Greensky Bluegrass stretches boundaries of genre

Share with others:

Print Email Read Later

If you want to hear something that stretches the boundaries of bluegrass music, you have to think outside the cigar box guitar.

Tonight, Pittsburgh welcomes festival favorites Greensky Bluegrass back to the Rex Theater on the South Side.

“We’ve played the Rex Theater four or five times,” said Anders Beck, who plays the dobro. “We just love that place. Great people, great venue, great sound system, and the crowd there is always awesome.”

Mr. Beck points out that Greensky Bluegrass hails from “the bluegrass hotbed of Kalamazoo, Mich.” Formed in 2000, the group’s other members are Michael Arlen Bont on banjo, Dave Bruzza on guitar, Mike Devol playing the upright bass, and Paul Hoffman on the mandolin.

What attracts Michigan men to what many consider to be “mountain music”?

“It’s kind of a player’s music,” Mr. Beck said. “It has a jazz aspect, in that a lot of it is based on improvisation, but in bluegrass, as opposed to jazz, those improvisations are done in short 30-second spurts. Of course, we’ve decided to lengthen them to more like the jazz length because we enjoy improvisation and that nature of music.

“We got into bluegrass by listening to albums, and a lot of the guys who were our heroes have now become our friends, which is kind of cool. Sam Bush, David Grisman.

“And then there’s the Grateful Dead influence, you know, Jerry Garcia playing the banjo, and the way that band sort of turned on an entire generation to bluegrass.”

So it’s not a genre limited to the hills of Appalachia. In fact, Mr. Beck said, Greensky Bluegrass has played to packed houses and festivals all across the country.

“It’s amazing,” he said. “There’s something about the music that people really enjoy.”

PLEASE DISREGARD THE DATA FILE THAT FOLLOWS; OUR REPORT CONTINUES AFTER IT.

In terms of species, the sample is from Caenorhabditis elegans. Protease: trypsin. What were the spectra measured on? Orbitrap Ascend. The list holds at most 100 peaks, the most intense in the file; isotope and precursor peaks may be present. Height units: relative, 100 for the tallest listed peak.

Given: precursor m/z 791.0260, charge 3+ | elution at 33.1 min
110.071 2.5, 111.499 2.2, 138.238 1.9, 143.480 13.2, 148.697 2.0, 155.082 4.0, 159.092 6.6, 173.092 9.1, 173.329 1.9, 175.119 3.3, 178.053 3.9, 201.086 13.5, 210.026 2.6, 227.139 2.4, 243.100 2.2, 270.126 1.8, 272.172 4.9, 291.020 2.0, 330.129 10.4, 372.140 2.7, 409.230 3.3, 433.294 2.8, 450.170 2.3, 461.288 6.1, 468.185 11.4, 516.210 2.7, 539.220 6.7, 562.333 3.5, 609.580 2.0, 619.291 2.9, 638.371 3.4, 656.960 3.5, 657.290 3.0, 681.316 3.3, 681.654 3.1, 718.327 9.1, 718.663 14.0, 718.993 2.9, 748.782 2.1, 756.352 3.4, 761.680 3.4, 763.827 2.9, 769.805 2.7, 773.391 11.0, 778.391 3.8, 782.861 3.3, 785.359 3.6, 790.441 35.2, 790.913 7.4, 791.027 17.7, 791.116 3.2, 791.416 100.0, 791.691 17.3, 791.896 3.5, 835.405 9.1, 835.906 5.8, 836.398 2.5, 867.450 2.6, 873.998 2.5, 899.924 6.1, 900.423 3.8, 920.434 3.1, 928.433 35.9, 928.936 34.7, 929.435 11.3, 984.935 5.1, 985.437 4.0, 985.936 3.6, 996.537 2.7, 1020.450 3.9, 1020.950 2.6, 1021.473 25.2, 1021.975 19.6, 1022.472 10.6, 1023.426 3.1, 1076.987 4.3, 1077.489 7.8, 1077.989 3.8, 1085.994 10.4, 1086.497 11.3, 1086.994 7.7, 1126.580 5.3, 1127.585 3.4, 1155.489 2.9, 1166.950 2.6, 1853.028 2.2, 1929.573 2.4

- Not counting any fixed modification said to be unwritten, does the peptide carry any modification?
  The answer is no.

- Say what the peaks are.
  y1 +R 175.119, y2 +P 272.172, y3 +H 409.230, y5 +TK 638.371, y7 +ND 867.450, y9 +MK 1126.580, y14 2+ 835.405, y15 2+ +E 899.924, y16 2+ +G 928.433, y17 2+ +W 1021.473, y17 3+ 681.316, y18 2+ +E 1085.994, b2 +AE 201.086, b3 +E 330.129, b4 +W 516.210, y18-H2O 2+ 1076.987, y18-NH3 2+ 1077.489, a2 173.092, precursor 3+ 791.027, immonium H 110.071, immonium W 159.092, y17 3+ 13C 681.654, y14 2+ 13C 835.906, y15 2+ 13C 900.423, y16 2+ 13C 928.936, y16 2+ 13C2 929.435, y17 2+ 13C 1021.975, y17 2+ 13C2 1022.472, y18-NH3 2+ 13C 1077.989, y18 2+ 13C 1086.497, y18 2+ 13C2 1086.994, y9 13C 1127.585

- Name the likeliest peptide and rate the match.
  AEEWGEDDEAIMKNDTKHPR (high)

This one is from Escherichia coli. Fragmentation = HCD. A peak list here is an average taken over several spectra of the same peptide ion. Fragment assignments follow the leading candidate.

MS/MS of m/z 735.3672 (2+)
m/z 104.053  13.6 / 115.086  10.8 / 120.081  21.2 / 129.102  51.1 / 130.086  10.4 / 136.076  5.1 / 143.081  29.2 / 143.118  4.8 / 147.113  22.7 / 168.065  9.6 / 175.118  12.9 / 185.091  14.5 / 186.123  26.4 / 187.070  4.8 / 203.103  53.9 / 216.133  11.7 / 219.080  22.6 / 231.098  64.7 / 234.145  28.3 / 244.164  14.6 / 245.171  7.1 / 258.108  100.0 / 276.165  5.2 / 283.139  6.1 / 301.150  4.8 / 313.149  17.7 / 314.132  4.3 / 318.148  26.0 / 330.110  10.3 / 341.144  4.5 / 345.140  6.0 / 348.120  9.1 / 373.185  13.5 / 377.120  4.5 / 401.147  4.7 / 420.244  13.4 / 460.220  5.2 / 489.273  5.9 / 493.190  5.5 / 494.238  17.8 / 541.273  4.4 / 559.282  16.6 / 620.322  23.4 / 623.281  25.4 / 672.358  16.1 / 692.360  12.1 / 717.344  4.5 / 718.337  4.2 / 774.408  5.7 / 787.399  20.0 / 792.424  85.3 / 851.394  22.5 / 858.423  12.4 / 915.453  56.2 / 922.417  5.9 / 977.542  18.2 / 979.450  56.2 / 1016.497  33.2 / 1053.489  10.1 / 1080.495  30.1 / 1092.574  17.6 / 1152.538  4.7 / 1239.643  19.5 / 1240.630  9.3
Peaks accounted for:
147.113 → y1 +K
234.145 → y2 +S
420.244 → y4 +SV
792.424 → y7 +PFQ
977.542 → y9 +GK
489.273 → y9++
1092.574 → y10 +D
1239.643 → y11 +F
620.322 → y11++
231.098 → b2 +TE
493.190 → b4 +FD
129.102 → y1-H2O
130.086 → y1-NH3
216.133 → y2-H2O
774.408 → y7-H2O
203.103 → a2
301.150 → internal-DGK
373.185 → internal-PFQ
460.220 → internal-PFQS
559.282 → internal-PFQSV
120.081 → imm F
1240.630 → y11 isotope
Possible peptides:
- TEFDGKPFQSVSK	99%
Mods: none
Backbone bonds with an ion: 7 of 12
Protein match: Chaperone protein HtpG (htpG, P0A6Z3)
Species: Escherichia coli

But what you’ll hear tonight at the Rex ain’t your grandpappy’s bluegrass. reviewed the band, saying “Greensky Bluegrass hits timeless targets with deadly accuracy while simultaneously veering off the tired and true highway.”

“To be clear,” Mr. Beck warned, “we stretch the boundaries of bluegrass relatively significantly. Perhaps that’s why people enjoy what we’re doing. But the bottom line is that we’re still doing it on banjos and mandolins.

“There’s many subgenres. I can only speak to what we do, taking bluegrass and using it as a voice to do our own original music. And I think that that is growing. You think about bands like Mumford & Sons — while they sort of started playing bluegrass music, they also became a top pop band the last couple years as well.

“I don’t liken us exactly to that, but we’re closer to that than we are to the traditional bluegrass festivals. The ones that we sort of jokingly call ‘the bluehairs in lawnchairs.’ Those aren’t our people

“Our crowds are young, and it’s a big old dance party. A unique thing, for sure.”

Still, the band has yet to take this traditional American music outside of America.

“We haven’t gone overseas, but we’ve threatened to,” Mr. Beck said. “Since it’s 0 degrees in Pittsburgh right now, I’m thinking it’s about time we started breaking some boundaries and started playing in the Southern Hemisphere.”

Greensky Bluegrass, four shows into a three-week tour, is joined tonight by Tumbleweed Wanderers.

Doors to the show at the Rex, 1602 E. Carson St., open at 7 p.m. It’s a show for those 17 and over, and admission is $20.

Dan Majors:

Join the conversation:

Commenting policy | How to report abuse
To report inappropriate comments, abuse and/or repeat offenders, please send an email to and include a link to the article and a copy of the comment. Your report will be reviewed in a timely manner. Thank you.
Commenting policy | How to report abuse


Create a free PG account.
Already have an account?